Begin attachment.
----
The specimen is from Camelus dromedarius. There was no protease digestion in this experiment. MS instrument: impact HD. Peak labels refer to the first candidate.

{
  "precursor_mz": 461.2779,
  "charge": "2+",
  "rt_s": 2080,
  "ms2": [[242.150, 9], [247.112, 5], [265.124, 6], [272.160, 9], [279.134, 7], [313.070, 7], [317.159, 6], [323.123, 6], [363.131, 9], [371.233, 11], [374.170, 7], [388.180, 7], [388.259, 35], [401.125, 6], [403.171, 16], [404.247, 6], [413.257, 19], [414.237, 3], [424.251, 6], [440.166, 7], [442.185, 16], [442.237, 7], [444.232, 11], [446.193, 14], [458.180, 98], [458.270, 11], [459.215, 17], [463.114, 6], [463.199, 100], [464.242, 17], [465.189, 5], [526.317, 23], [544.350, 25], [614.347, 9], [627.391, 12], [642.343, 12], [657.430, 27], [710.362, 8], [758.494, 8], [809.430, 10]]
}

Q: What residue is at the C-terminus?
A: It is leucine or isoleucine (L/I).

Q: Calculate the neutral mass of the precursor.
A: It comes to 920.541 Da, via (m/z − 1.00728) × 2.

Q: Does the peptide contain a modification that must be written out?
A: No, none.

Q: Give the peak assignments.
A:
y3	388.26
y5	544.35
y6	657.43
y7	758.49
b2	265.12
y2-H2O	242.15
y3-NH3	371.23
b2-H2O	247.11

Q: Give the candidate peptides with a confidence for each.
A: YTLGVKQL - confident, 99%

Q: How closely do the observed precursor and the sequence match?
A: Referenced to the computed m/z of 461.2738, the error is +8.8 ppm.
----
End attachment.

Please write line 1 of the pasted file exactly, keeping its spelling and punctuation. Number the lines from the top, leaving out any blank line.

The specimen is from Camelus dromedarius. There was no protease digestion in this experiment. MS instrument: impact HD. Peak labels refer to the first candidate.